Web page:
Back when AbbVie ($ABBV) was part of Abbott Laboratories ($ABT), CEO Miles White was a perennial chart-topper when it came to compensation. But for the first couple of years after AbbVie's debut as an independent pharma company, its CEO, Richard Gonzalez, didn't quite follow in White's footsteps. Far from it: Gonzalez collected a mere $8 million in 2012 pay.
Not so much anymore.
For 2014, Gonzalez's total compensation amounted to $22 million, according to AbbVie's proxy statement. Yes, the value of his pension accounts for $5 million of that, and with 34 years at the company, Gonzalez has had a long time to accumulate pension value. But then again, so did White.
The more immediate payoff for Gonzalez came in the form of a $1.6 million salary and cash incentive pay of $3.5 million, plus more than $500,000 worth of personal travel on the corporate aircraft. Add stock awards of $8.38 million and options worth $2.76 million--plus company car and other perks--and you get $16.97 million.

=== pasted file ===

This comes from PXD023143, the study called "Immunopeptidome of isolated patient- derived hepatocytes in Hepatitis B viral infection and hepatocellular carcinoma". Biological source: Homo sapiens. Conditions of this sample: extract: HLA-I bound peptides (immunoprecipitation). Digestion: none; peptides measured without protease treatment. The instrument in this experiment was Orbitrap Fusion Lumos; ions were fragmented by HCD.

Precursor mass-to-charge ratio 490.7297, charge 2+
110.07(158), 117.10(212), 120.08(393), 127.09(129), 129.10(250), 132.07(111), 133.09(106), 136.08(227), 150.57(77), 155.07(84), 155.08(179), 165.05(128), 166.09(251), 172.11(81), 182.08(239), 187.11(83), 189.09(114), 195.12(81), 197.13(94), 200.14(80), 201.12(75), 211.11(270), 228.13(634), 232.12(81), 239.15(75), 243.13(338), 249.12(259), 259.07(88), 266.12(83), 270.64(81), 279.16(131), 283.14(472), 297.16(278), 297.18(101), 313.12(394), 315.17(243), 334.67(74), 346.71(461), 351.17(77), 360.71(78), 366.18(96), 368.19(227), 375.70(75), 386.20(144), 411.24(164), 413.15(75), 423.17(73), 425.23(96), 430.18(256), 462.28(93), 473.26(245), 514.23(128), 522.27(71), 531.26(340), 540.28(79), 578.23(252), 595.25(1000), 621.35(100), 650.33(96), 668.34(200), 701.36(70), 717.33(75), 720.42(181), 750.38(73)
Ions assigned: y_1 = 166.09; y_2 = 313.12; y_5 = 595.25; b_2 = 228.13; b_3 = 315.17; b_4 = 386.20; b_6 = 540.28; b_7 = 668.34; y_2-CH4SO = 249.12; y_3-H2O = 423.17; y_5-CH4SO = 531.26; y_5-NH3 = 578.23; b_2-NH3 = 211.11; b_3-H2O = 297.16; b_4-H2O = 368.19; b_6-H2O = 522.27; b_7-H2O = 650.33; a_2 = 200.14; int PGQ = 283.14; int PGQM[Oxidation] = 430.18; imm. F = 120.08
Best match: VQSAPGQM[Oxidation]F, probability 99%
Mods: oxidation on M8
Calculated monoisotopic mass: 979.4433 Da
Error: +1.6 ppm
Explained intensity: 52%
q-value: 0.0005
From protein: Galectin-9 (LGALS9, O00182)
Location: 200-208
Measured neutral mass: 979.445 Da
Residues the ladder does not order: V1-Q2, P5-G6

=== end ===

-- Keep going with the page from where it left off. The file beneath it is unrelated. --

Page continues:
That's actually less than Gonzalez collected in 2013, less his pension. Back out the almost half-million in pension and deferred compensation, and his 2013 total amounts to $17.6 million or so.
Explaining Gonzalez's pay, the company's compensation committee cited financial goals--$3.05 in EPS and $19 billion in net sales, for example, both of which AbbVie beat--and some less quantitative measures, such as motivating employees and building a "biopharmaceutical culture."
Notably absent was any mention of Shire ($SHPG), the biopharmaceutical company that AbbVie agreed to buy in 2014 for $55 billion. The deal would have added some solid rare disease operations, as well as a portfolio of marketed brands such as the ADHD med Viibryd, recently approved for binge eating disorder. With AbbVie's best-selling med Humira going off patent in 2016--and biosimilars already working their way through pipelines--the company needed the back-up.
It would also have offered some tax advantages, via an inversion that would have put AbbVie's headquarters in Ireland. And when those tax advantages turned iffy, because of new U.S. Treasury rules, AbbVie backed out of the buy. The deal's collapse cost AbbVie significantly.
But AbbVie had lots of cash remaining for other deals, and earlier this month agreed to buy Pharmacyclics ($PCYC) for $21 billion--a price analysts called "staggering" and "astronomical." Gonzalez maintains that the Pharmacyclics payoff will prove those analysts wrong. He should hope so--his long-term incentive pay probably depends on it.
- read the AbbVie proxy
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